This self-filling water bottle is the ultimate in vaporware
Austrian startup Fontus is developing a novel water bottle that is vaporware in just about every sense of the phrase. Not only does it not yet exist in the marketplace, but it is claimed to literally pull water vapor out of the air to fill itself.
Harvesting water from the air via processes like condensation has been practiced in various ways for eons, of course. In recent years, we've seen a James Dyson award go to an Australian irrigation system that works on the same principle, as well as a lightweight bamboo tower that grabs its own water. But the ability to do so basically on-demand and on the go could be a big deal for hikers, bikers and just about anyone with limited access to clean drinking water.
Fontus was also a finalist for the Dyson award in 2014, for its design using solar energy to create a condensation chamber that converts humidity extracted from the air into drinking water. When humid air flows into the device, it hits a series of hydrophobic surfaces that cause water droplets to form while a filter keeps dust, bugs and debris out.
The company claims the bottle, which it plans to release in two models – the Airo and the cycling-specific Ryde – can produce 0.5 quarts (0.5 liters) in a single hour.
Recently, the company received funding from the Austrian government to continue development, and plans to launch the product to the masses via a crowdfunding campaign in March.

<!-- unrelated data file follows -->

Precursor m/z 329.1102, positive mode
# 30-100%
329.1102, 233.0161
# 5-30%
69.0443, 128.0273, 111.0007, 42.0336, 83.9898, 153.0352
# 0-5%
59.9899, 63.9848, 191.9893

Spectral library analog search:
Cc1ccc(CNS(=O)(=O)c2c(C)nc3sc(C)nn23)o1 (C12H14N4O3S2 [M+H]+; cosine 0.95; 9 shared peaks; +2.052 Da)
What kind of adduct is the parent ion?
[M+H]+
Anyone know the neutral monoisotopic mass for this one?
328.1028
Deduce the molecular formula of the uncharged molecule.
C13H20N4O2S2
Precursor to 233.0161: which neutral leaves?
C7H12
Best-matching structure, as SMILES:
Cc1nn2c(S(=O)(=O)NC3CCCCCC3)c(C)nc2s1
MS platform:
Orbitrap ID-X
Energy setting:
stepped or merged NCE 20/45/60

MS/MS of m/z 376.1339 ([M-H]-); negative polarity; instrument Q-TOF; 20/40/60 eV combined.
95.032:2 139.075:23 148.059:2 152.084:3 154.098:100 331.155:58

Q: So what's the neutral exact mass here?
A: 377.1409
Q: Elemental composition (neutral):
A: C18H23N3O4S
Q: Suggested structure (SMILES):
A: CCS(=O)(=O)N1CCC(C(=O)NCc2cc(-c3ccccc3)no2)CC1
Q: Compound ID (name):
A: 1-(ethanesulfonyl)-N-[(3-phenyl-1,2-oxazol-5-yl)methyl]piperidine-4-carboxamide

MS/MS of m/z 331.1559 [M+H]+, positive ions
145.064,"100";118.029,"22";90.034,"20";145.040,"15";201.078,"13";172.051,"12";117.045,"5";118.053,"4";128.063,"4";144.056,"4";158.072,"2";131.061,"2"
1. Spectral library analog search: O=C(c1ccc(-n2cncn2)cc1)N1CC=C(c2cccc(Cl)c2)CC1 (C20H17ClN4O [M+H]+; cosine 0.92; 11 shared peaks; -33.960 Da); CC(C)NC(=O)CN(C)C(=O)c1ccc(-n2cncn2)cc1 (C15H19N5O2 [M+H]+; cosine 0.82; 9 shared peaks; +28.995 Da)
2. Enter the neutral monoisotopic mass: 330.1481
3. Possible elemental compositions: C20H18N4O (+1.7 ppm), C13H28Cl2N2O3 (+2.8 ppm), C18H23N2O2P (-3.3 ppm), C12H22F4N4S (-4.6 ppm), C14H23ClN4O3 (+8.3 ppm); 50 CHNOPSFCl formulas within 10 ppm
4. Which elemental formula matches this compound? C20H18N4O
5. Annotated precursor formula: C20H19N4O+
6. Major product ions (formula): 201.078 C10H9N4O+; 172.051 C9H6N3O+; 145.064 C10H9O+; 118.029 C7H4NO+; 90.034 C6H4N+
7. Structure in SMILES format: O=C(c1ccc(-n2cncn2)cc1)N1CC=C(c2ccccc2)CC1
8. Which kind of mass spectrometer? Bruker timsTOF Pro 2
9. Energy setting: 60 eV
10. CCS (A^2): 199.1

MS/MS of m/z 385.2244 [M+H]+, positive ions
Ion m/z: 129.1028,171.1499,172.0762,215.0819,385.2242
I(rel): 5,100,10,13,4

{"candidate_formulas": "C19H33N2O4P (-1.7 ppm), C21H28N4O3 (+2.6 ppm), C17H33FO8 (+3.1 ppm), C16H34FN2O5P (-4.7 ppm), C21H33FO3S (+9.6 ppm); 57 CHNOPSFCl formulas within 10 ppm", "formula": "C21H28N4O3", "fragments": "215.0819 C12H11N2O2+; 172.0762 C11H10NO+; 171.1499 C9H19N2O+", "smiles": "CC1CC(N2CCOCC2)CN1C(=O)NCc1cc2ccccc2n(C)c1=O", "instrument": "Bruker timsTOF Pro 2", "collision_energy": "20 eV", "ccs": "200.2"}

While promising, there's still a long road between even an award-winning prototype and mass production, especially when crowdfunding is the chosen method of bringing a new product to market. The company says it plans to release third-party white paper data soon, that will include "reference temperature, humidity settings, duration, and resultant volume of water created."
Validation tests are also in the works, which Fontus hopes the crowdfunding campaign will help pay for.
We'll continue to watch this one with interest, and hope that this one can make the leap from vaporware to real vapor-harvestingware. In the meantime, more information is available in the video below.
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Vaporwear at it's finest...
Maybe a wearable T-shirt style or full body suit evaporative/ recuperative/cooling solution? Pretty sure astronauts suits take this into account somehow..
I think the "vaporware" in the story was meant to be more tongue in cheek. Out of interest where does it say 1 drop per minute on their website?
But the "one drop per minute" claim, is from a description of the first prototype, and so there is no relation between it and the 500 ml/h claim.